Cheese lovers, rejoice!
Researchers studying the link between food and diseases found that cheese-eaters were 12 percent less likely to develop type 2 diabetes than those who rarely enjoy the dairy product.
The study, published in the American Journal of Clinical Nutrition, was one of the largest studies ever to examine the impact of eating habits on a variety of diseases, according to the Daily Mail.
Researchers examined 16,000 participants with type 2 diabetes and compared their healthy and eating habits with 12,400 others who did not have the disease.
A comparison of dairy consumption found that cheese did appear to protect against metabolic disease. Other dairy foods, with the possible exception of yogurt, did not appear to directly protect against the condition.
Researchers suggested that one reason for cheese’s impact on diabetes is that "not all saturated fatty acids have an equal effect on cardiovascular risk,"which is similar to findings of other recent studies. These studies suggest certain acids produced only in cows’ stomachs may help protect heart disease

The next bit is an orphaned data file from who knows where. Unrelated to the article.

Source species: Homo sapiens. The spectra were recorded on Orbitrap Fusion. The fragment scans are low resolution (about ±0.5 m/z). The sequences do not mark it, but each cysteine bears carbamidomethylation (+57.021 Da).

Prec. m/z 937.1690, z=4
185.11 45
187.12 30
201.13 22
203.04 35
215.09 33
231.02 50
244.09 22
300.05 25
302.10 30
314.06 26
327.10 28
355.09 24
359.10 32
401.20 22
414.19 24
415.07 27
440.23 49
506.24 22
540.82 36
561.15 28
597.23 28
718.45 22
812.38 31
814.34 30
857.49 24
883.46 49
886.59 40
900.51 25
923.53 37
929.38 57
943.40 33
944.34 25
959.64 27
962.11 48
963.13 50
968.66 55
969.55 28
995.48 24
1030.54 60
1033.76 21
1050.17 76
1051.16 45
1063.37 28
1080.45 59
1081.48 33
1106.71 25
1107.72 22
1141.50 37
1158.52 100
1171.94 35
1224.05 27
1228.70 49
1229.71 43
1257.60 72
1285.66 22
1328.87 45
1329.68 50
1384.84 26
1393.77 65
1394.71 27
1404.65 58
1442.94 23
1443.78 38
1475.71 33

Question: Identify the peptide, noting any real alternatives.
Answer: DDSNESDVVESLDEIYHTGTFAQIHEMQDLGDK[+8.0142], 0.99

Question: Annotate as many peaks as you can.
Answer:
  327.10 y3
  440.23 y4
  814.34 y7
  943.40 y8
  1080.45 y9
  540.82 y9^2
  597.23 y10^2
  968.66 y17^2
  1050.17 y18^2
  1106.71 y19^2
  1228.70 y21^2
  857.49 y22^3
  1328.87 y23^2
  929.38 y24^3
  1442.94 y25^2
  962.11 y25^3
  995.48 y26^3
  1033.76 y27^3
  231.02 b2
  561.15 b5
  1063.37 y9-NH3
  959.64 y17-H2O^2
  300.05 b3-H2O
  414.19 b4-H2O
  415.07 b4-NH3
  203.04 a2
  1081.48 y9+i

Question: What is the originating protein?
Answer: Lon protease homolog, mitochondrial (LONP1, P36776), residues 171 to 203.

They also noted that that fermentation of cheese and yogurt could possibly trigger a reaction that protects against diabetes and heart problems.
In a report summarizing the study findings, researchers concluded that while their study did find the connection between cheese and a lowered diabetes risk, more studies should be conducted to further understand the role of cheese in chronic diseases.
This isn’t the first time a dairy product has been connected to a reduced risk of diabetes. In November, a study published in The Journal of Nutrition found that a diet high in low-fat dairy products is associated with lower diabetes risk in postmenopausal women, particularly those who are obese. A 12-year study released in 2005 reported that men who drank two to three cups of low-fat or nonfat milk each day were 20 percent less likely to develop type 2 diabetes.